When Juliette has a domestic servant beaten for pursuing a young man above her station, she finds herself cursed by a witch to live in a world behind her own mirror. She is unable to leave except on the first night of a full moon.
Juliette is forced to seek what food and shelter the new world provides with the help of a unicorn, a man who is half bear, and a centaur. Together they struggle to survive against lions, wolves, and the challenges of watching their friends live and die through the back of the mirror, as their own world moves on without them.
Reflections begins in Regency era London, and ends in Clover Springs, California, an all but abandoned Gold Rush town.
OK, I’ll be fair – the unicorn on the cover had me hooked from the first time I saw it. It took me a while to actually give in, and read it, because I knew that Jena tended to write more in the romance genre than fantasy. I won this book, and finally had no reason NOT to read it. So, now that I’ve had my honest disclosure, let’s get on with the review!
Reflections has two worlds that develop in parallel. Depending on your point of view, one of the worlds never stops developing, because you’re dealing with time travel, while the other world seems to stand still. This isn’t exactly the case. To understand fully, you will have to read the book. Even so, both worlds are able to seep into your awareness, and bones, and thoughts – both the magical and the mundane. Rich, vibrant, and wonderfully well done are the words that come to mind.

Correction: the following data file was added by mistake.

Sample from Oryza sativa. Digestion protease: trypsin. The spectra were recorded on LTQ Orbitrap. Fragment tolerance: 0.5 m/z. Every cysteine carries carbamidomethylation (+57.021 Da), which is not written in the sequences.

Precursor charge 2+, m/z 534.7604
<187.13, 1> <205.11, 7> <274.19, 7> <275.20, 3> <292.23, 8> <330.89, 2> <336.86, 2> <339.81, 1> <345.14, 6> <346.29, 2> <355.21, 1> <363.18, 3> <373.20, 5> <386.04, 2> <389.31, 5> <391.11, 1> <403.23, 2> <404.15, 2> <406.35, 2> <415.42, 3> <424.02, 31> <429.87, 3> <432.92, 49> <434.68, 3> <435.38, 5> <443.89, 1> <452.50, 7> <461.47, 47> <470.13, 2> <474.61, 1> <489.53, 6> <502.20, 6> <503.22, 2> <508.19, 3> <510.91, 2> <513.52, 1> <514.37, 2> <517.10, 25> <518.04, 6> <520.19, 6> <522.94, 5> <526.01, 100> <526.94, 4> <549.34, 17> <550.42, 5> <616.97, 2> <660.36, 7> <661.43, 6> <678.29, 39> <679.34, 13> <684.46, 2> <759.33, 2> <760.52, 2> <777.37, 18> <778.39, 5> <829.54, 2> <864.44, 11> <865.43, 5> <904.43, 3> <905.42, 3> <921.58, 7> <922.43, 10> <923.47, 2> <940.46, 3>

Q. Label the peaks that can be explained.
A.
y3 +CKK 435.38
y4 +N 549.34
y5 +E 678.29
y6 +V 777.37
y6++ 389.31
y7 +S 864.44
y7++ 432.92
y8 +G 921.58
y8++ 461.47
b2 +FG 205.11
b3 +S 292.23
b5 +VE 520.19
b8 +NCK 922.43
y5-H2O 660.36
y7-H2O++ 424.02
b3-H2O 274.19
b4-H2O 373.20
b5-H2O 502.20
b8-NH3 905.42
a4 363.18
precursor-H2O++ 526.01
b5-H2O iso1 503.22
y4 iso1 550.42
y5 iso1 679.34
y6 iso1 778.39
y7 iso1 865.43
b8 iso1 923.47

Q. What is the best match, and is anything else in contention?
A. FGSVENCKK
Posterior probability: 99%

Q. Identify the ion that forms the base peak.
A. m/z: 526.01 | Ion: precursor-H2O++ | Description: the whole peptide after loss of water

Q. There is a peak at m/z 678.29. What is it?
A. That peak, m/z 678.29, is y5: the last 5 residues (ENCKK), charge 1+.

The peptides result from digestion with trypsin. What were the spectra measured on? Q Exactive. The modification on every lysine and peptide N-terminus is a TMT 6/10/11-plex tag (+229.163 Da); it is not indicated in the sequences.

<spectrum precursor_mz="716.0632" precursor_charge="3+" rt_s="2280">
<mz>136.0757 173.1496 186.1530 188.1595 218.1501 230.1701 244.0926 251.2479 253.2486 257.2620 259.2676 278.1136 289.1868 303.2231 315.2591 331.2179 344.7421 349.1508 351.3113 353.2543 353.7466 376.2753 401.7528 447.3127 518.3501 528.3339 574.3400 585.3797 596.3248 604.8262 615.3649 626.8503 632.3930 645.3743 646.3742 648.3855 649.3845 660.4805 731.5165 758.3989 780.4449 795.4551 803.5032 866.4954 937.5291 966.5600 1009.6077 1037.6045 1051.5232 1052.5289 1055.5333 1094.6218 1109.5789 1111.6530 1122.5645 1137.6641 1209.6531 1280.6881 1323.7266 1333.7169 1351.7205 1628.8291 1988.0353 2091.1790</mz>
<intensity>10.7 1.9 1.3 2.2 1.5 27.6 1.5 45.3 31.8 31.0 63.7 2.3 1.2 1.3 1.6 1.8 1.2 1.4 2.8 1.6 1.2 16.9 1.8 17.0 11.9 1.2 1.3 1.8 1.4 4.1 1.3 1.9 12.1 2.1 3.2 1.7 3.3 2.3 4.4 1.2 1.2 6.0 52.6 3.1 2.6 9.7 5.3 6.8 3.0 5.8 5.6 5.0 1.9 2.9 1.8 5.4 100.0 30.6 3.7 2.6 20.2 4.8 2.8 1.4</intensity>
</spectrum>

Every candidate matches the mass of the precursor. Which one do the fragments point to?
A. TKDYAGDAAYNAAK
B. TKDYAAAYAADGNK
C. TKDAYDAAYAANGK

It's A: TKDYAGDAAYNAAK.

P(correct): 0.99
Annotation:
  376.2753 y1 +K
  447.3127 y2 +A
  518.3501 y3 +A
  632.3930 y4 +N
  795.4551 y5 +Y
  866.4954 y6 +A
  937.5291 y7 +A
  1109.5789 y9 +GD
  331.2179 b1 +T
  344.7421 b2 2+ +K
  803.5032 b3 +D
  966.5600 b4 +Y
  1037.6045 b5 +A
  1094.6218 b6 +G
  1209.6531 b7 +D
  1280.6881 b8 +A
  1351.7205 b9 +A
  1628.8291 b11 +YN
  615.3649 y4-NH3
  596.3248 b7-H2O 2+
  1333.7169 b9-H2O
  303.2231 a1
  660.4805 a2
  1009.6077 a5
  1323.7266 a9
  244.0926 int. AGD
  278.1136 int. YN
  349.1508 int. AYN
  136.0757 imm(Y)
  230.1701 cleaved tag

Though the worlds play an important part of the story, it’s really the characters who carry the plot forward. They, more than the encounters, are what bring the worlds to life. It doesn’t matter if it is in the Regency era of London, or the modern America, or on the other side of the mirror, the characters are what bring this story to life. Each of the main characters are quickly, and carefully sketched in. The main characters receive the first focus, as it proper, and then the support cast is filled in until you have a cast of vibrant people. Throughout the process, each of the cast members shows his, or her, flaws and strengths, hopes and fears. This makes for a heady brew that carries you through to the unexpected, yet anticipated ending.
The pace of the tale is well done. It lets you pause if you wish to examine the individual threads that run through the tapestry, but it also refuses to let you stand still. It lures you on to discover new places, people, or aspects of the known characters. The transition between the two worlds, or even through time is handled smoothly – though it is not placid. The little irregularities in the weaving are part of what gives this tale it’s charm. (No, these are not flaws, I don’t think Jena knows how to send out a book that has flaws in it. They’re just wonderful quirks and kinks in the plot that let you stub your reading toes for a laugh.)
Definitely a wonderful five out of five star effort, and one I’d recommend to any fantasy, romance, or avid reader.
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